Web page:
Banks have been beaten up so much this year that they’re starting to look attractive to investors.
Citigroup analysts initiated generally bullish coverage of several regional banks on Friday, arguing that much of the sector’s bad news is already baked into their stock prices.
Wall Street has been predicting an economic slowdown for two years, and traders have been shying away from bank stocks in anticipation of a wave of defaults. While delinquencies have been creeping up from their pandemic lows, they are still low by historical standards, and pockets of Wall Street are confident banks are equipped to deal with whatever may come.
“We believe now is the opportune time to buy regional banks,” wrote Citi analyst Keith Horowitz. “The historical playbook is you don’t want to be early buying the banks before credit costs pick up, but we believe now is a very attractive entry point.”
The average cost of equity for banks in Horowitz’s coverage universe is 12.6%, which is consistent with late credit cycles. But while banks are also contending with weakening credit conditions, the analyst says there is too much fear priced in. “We see [a] tailwind to the sector as fears over credit play out largely unrealized,” he wrote.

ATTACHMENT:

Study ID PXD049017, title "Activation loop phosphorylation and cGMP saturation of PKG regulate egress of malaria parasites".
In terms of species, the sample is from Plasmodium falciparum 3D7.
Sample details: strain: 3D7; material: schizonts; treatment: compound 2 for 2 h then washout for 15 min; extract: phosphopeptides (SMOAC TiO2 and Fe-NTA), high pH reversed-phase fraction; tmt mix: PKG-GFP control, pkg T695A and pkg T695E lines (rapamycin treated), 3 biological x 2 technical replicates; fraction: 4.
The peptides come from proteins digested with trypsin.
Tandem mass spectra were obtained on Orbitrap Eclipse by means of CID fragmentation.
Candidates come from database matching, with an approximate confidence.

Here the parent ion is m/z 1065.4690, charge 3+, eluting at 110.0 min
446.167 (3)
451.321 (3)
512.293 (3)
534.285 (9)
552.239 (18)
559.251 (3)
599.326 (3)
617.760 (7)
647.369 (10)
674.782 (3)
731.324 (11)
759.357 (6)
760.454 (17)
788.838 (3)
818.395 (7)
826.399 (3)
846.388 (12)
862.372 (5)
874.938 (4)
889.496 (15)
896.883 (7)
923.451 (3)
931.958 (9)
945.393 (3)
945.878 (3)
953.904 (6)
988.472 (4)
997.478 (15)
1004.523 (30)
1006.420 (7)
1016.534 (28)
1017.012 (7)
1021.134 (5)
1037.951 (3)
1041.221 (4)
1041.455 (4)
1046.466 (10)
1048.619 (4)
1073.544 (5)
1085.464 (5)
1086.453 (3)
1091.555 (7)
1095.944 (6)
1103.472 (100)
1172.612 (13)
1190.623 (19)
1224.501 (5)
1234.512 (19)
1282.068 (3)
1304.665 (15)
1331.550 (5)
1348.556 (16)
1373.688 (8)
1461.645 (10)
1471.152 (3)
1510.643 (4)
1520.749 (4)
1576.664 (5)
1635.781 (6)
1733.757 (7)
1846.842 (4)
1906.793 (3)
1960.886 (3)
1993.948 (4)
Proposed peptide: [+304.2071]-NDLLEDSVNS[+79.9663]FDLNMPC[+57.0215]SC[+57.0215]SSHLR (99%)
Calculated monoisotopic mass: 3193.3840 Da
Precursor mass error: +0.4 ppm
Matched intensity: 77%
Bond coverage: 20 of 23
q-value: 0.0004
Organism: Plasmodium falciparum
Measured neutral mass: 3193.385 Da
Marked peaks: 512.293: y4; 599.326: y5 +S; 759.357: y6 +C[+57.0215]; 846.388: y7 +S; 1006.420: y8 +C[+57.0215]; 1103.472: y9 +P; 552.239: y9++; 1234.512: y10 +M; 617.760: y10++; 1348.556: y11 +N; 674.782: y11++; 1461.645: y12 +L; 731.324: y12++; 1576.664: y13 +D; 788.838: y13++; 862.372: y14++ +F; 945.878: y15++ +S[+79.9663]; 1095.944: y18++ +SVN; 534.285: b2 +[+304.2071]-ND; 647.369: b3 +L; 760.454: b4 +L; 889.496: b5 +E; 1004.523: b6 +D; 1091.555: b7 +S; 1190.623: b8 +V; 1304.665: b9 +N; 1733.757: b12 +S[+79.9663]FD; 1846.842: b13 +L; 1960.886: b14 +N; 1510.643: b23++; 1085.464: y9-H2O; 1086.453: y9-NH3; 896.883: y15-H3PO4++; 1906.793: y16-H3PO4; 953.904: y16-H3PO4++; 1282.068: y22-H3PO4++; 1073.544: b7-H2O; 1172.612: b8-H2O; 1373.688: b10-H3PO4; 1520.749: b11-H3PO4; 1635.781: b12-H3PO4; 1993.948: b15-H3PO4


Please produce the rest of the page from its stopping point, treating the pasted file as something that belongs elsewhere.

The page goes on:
Of the four banks he just initiated coverage on, Horowitz is most bullish on
(ticker: HBAN) and
(ZION), awarding Buy ratings to both. On Huntington, Horowitz sees shares climbing 15% to $12 apiece. He is more bullish on the bank’s net interest income in 2025 as the bank will benefit from repricing assets then and from hedging its portfolio to deal with higher-for-longer interest rates.
With respect to Zions, Horowitz says shares have been too beaten up since the collapse of Silicon Valley Bank. After downward revisions to net interest income in recent quarters, he believes it has already stabilized and is in a position to grow thanks to the bank improving its funding mix and fixed-asset repricing. That could translate to shares climbing 17% to Horowitz’s price target of $42.
Horowitz is less optimistic about the prospects of
First Citizens Bank
New York Community Bancorp
(NYCB), initiating coverage on both with a Neutral rating. They are two of the better-performing banks this year after acquiring the failed Silicon Valley Bank and Signature Bank, respectively, from the government at attractive terms. While the acquisitions appear to be good for both banks, much of the upside is already baked in to their shares, he wrote.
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